In Babcock, the plaintiff was a federal inmate serving a lengthy sentence. Id. at 268. Babcock was stabbed seven times in attack by members of a prison gang. Id. After, the assault Babcock was transferred to a different prison. After arriving at the new prison, Babcock found that he had not escaped the reaches of the prison gang. Id. Babcock then sued prison officials for their lack of response in providing for his safety. Id.

The court in Babcock ruled that plaintiff was not entitled to money damages for his psychological harm because he was never physically injured. The court stated, "[h]owever legitimate Babcock's fears may have been, we nevertheless believe that it is the reasonably preventable assault itself, rather than any fear of assault, that gives rise to a compensable claim under the Eighth Amendment." Id. at 272. The court concluded: "Simply put, Babcock alleges, not a 'failure to prevent harm,' but a failure to prevent exposure to the risk of harm. This does not entitle Babcock to monetary compensation." Id. (citing Farmer, 511 U.S. at 384).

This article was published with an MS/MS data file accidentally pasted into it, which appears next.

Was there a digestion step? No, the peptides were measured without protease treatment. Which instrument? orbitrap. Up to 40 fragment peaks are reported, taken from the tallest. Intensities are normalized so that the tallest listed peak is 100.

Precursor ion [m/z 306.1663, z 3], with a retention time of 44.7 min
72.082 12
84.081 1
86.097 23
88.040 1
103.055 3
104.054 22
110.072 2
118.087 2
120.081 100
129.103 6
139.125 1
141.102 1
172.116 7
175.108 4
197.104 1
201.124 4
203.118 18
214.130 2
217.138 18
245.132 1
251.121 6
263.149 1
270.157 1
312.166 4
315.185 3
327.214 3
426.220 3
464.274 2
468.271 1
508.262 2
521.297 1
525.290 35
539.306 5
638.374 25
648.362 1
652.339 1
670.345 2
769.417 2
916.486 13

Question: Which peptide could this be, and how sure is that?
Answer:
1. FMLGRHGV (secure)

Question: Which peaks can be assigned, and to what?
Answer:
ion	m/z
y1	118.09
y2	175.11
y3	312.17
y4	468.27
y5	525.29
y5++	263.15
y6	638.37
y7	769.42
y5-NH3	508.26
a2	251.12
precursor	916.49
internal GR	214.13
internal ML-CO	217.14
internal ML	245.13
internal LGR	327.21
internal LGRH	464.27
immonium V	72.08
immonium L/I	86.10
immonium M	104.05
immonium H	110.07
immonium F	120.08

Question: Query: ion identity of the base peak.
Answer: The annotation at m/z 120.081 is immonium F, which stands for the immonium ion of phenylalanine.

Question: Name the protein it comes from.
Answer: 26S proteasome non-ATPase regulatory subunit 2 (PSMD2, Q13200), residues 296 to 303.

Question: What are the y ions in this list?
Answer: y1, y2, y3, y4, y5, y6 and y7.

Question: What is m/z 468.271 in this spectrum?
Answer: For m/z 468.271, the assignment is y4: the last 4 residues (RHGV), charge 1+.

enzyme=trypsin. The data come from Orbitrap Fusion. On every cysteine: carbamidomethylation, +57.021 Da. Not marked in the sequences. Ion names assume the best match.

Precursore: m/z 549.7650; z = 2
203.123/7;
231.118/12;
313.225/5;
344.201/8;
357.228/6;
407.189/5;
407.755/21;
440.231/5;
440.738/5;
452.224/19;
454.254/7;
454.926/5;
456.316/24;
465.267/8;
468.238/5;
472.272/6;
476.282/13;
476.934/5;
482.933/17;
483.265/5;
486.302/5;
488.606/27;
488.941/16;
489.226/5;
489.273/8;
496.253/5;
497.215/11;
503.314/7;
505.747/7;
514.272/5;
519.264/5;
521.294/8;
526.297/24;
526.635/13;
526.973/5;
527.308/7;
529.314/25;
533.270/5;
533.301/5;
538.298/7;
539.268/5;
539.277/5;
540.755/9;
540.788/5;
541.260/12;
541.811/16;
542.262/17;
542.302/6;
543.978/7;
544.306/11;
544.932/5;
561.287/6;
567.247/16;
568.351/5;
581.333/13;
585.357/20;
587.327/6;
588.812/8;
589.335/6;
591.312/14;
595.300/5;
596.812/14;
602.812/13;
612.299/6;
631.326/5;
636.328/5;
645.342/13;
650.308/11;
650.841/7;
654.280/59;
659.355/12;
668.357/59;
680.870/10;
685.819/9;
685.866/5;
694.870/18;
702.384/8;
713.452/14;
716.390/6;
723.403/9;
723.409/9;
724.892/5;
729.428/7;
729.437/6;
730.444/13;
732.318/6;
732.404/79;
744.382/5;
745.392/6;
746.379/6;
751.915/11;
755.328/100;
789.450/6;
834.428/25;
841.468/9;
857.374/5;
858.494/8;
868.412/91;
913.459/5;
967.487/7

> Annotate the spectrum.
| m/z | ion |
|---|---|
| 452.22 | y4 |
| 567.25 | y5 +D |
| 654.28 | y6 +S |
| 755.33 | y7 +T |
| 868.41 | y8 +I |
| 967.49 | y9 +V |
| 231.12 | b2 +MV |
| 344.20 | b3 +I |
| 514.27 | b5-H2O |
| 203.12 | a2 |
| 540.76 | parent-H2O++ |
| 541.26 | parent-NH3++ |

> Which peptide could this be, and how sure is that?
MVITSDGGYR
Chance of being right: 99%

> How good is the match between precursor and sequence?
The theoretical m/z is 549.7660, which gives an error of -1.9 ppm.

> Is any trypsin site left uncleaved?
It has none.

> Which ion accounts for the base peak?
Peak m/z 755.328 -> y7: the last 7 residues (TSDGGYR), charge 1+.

In the case at bar, Parker asserts that he was transported in his wheel chair on three separate occasions, however he never suffered a physical injury during these transportation. He alleges that he suffered "sheer mental and emotional terror" and "extreme psychological harm and aftermath nightmares" (Doc. 1). Parker, however, has failed to produce any evidence on which the Court could find that he did in fact suffer the harm he complains about. Instead, he relies on allegations in his own pleadings which are conclusory and unsubstantiated. Thus, Parker has not met his burden of demonstrating a genuine issue of material fact regarding actual injury. Therefore, Parker's claim of deliberate indifference against all Defendants fails as a matter of law.